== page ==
Tuesday, August 28, 2018

What Church Planters Taught Me about Welcoming New People into Community Organizations

This summer, a gift landed in my podcast feed: a five-part series on evangelical church planting.

This podcast series didn't come from a Christian source. It came from Startup, a podcast about entrepreneurship. The series focuses on the intersection between mission and hustle--a battleground familiar to many nonprofit leaders.

I've been fascinated by church planting for a long time. Not because of religious affinity--I'm an atheist Jew--but because church planters teach me new lessons about relevance and inclusion.

Church planting is the act of creating new churches, often targeted for people who may not feel like church is relevant to them. Church plants bring the message of Christ to new people in new ways.

Like church planters, I'm passionate about connecting new people with mission-driven community experiences. I see church planting as way, way outside my comfort zone--leading to surprising, catalytic lessons.

Here are two reasons you might want to join me in learning from church planters:

1. Church plants are petri dishes of innovation when it comes to inviting new people into mission-based organizations.

Church plant pastors are a lot like other nonprofit leaders. They're passionate about organizational mission. They want to connect people to work they perceive as life-changing and sublime. But church planters pastors differ in an intriguing way: they are unapologetically evangelical. Their evangelism makes them creative, courageous hustlers when it comes to inviting new people into their work.

Some nonprofit leaders are put off by evangelism. It seems pushy, or gauche, to insist that passersby check out the art center or adopt environmental habits. We want people to be inspired by our mission... but we want them to come to it on their own. Instead of evangelizing, we hedge. We court newcomers, but not too much. If they don't come running to us, we demur. We don't want to be too exposed. We assume they just weren't interested. We drop it.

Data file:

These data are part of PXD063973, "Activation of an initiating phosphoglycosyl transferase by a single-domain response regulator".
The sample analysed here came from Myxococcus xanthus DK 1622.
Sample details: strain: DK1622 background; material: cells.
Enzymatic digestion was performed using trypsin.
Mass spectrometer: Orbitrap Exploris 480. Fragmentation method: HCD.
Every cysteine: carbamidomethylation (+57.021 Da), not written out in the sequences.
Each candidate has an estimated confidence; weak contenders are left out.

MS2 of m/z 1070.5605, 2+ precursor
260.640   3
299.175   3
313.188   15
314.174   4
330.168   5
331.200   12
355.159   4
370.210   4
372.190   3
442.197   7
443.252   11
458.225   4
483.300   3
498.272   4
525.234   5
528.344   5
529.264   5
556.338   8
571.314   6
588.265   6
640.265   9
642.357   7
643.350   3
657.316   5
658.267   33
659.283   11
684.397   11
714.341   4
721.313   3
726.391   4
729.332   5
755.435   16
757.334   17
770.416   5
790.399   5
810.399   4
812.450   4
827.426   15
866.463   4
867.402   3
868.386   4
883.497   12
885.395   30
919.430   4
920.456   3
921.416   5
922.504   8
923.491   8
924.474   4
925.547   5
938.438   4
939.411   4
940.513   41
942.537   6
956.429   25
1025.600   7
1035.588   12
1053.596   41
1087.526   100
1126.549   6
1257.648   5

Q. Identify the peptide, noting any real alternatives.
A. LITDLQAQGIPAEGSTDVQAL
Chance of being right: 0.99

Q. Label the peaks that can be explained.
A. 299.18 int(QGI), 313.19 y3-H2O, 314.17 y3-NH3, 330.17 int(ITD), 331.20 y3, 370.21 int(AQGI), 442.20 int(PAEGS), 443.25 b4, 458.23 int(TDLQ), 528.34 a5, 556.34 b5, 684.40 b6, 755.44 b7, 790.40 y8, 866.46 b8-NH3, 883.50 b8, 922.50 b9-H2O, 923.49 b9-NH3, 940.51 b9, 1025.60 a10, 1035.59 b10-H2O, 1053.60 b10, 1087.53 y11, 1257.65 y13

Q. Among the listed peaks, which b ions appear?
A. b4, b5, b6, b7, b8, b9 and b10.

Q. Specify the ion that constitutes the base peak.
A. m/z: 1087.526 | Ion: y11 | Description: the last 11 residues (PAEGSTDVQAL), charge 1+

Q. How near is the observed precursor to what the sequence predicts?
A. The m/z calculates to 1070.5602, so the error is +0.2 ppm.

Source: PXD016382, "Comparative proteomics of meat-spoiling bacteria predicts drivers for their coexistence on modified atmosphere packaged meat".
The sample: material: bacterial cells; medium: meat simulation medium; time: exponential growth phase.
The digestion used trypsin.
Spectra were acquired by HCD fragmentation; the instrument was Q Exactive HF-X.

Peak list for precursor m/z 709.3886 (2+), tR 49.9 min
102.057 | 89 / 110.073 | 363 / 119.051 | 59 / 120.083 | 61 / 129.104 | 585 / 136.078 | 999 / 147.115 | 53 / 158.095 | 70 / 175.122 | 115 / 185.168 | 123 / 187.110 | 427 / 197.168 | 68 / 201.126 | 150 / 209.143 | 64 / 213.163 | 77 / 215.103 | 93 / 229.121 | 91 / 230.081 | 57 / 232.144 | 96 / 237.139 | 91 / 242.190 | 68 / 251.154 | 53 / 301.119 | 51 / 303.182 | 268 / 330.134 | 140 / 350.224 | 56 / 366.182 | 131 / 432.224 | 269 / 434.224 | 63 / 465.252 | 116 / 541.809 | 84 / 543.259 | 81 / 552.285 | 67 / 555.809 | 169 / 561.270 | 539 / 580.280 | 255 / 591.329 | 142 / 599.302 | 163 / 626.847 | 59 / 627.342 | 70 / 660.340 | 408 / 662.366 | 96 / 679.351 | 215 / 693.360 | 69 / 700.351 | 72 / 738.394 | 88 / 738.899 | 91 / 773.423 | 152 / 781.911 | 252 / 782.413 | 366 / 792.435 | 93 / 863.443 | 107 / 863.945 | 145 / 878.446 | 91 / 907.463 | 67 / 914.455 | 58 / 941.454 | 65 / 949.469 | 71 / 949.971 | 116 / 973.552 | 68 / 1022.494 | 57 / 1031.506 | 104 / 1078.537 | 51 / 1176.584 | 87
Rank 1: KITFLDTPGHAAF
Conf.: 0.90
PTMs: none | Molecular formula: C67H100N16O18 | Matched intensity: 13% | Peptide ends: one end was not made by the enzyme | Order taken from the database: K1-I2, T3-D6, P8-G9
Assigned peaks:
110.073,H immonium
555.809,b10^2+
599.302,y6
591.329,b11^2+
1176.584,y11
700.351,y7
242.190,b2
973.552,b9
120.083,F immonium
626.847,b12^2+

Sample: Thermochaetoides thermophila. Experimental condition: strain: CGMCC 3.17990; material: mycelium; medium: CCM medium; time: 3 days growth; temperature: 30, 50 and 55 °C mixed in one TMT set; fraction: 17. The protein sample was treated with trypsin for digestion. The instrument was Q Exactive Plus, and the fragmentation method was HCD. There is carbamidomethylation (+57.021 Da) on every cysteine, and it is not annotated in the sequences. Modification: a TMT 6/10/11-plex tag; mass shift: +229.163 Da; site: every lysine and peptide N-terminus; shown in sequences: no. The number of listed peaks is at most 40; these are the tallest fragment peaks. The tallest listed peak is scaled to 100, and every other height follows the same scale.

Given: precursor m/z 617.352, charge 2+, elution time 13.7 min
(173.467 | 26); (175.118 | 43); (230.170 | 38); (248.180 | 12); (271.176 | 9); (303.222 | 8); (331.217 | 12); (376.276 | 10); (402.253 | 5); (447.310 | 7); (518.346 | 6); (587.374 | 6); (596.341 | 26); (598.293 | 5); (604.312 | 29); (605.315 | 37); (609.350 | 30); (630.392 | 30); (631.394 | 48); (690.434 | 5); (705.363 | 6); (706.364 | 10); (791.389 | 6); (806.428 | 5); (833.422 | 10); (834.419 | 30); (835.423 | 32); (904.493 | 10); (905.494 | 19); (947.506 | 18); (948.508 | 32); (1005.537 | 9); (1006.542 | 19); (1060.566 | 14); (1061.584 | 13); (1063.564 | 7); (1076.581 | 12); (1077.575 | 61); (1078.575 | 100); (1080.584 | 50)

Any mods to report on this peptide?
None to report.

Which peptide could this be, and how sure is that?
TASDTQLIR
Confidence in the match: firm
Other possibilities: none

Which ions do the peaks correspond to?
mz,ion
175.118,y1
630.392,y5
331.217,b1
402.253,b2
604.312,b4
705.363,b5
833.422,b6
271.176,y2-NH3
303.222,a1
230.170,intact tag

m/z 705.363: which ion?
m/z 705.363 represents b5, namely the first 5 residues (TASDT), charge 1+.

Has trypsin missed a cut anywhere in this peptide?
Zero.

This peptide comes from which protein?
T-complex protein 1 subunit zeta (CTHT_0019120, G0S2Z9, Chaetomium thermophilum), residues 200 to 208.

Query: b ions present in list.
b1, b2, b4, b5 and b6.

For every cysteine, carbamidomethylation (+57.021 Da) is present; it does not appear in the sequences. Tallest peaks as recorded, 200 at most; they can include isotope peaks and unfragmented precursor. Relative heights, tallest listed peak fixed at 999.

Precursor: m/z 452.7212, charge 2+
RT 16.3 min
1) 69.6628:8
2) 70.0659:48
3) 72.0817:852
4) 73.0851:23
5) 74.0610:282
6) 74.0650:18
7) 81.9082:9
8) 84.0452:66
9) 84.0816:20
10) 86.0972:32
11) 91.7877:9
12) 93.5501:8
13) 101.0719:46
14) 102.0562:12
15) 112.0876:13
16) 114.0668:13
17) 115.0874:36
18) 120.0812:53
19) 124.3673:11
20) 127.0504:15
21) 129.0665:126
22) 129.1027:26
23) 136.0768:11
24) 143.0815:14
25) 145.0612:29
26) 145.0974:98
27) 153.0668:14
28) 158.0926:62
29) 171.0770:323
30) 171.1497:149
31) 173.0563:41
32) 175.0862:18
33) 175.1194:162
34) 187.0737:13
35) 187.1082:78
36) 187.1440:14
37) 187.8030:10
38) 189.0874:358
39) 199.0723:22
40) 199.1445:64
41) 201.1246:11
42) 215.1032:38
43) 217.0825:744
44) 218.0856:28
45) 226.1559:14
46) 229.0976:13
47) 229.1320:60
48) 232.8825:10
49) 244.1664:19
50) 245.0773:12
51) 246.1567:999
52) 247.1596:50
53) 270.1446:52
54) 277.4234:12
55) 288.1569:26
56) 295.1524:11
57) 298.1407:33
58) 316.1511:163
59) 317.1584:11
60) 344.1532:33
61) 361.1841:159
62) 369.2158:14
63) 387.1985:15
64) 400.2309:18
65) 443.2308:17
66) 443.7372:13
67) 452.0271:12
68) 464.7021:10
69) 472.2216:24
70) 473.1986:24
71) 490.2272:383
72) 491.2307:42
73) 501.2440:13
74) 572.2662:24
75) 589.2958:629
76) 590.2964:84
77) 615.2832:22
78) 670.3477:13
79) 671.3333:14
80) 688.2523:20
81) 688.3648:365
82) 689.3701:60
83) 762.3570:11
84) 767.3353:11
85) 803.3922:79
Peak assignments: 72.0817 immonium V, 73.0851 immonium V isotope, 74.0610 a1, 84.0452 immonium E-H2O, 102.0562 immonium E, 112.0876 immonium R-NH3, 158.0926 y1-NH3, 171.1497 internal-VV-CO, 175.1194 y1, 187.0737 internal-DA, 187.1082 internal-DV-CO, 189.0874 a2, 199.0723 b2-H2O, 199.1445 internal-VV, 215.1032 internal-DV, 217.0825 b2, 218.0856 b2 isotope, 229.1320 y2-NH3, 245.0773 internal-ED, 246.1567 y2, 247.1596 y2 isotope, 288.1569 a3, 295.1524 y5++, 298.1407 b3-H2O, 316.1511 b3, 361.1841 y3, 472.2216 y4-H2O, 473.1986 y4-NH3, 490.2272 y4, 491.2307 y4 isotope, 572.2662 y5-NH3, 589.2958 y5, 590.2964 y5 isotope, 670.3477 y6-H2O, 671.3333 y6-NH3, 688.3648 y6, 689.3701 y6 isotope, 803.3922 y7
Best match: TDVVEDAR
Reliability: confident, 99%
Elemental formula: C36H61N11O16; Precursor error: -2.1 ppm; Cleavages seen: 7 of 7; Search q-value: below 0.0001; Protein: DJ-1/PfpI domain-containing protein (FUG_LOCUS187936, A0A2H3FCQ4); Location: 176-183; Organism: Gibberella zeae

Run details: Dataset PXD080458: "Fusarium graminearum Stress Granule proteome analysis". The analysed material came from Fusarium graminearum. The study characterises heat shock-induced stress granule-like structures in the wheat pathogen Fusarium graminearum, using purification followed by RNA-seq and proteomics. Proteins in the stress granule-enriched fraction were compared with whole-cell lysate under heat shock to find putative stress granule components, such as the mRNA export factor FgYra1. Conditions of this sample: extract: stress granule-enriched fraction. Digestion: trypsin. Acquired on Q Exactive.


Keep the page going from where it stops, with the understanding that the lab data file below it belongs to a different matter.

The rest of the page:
Evangelists don't hedge. They feel called to share the mission, to spread the message. They may be pushy, but they're also more whole-heartedly invested in bringing in newcomers. And that means they take bigger risks and attempt wilder experiments in making their work relevant.

Put in a daycare center? Hold services in a brew pub? Evangelists push themselves to reach new people in new ways. There's a lot we can learn from their experiments in pursuit of relevance.

2. Church plants are part of a healthy ecosystem for innovation and diversity--the kind of ecosystem I wish we had in the cultural sector.

The biggest, most established churches don't see church plants as threats. They see them as innovative feeders. Tim Keller, head of the giant Redeemer Presbyterian Church in NYC, claims that new churches are 3-6x better than established churches at attracting the "unchurched." And so Redeemer plants new churches. They don't just do it in far-flung cities. The majority of the churches they plant are in New York--the exact same city where Redeemer operates.

The result is an ecosystem in which large and established institutions help fuel new and risky ones. The rationale is both generous and self-serving. It's an abundance model, premised on the idea that more churches means more Christians and a better world for everyone. New churches bring new people to Christ. They bring new donors to Christ. And they bring fresh, innovative methods to pastors of churches old and new. So big churches like Redeemer spend time mentoring and funding church plants.

What would it look like if our largest organizations actively championed and funded new, experimental upstarts?

What would it feel like if we approached new potential audiences with the zeal of pastors on a mission?

What else can we learn from the weird and wonderful world of church planting?

Check out the podcast and let me know what you think.
blog comments powered by Disqus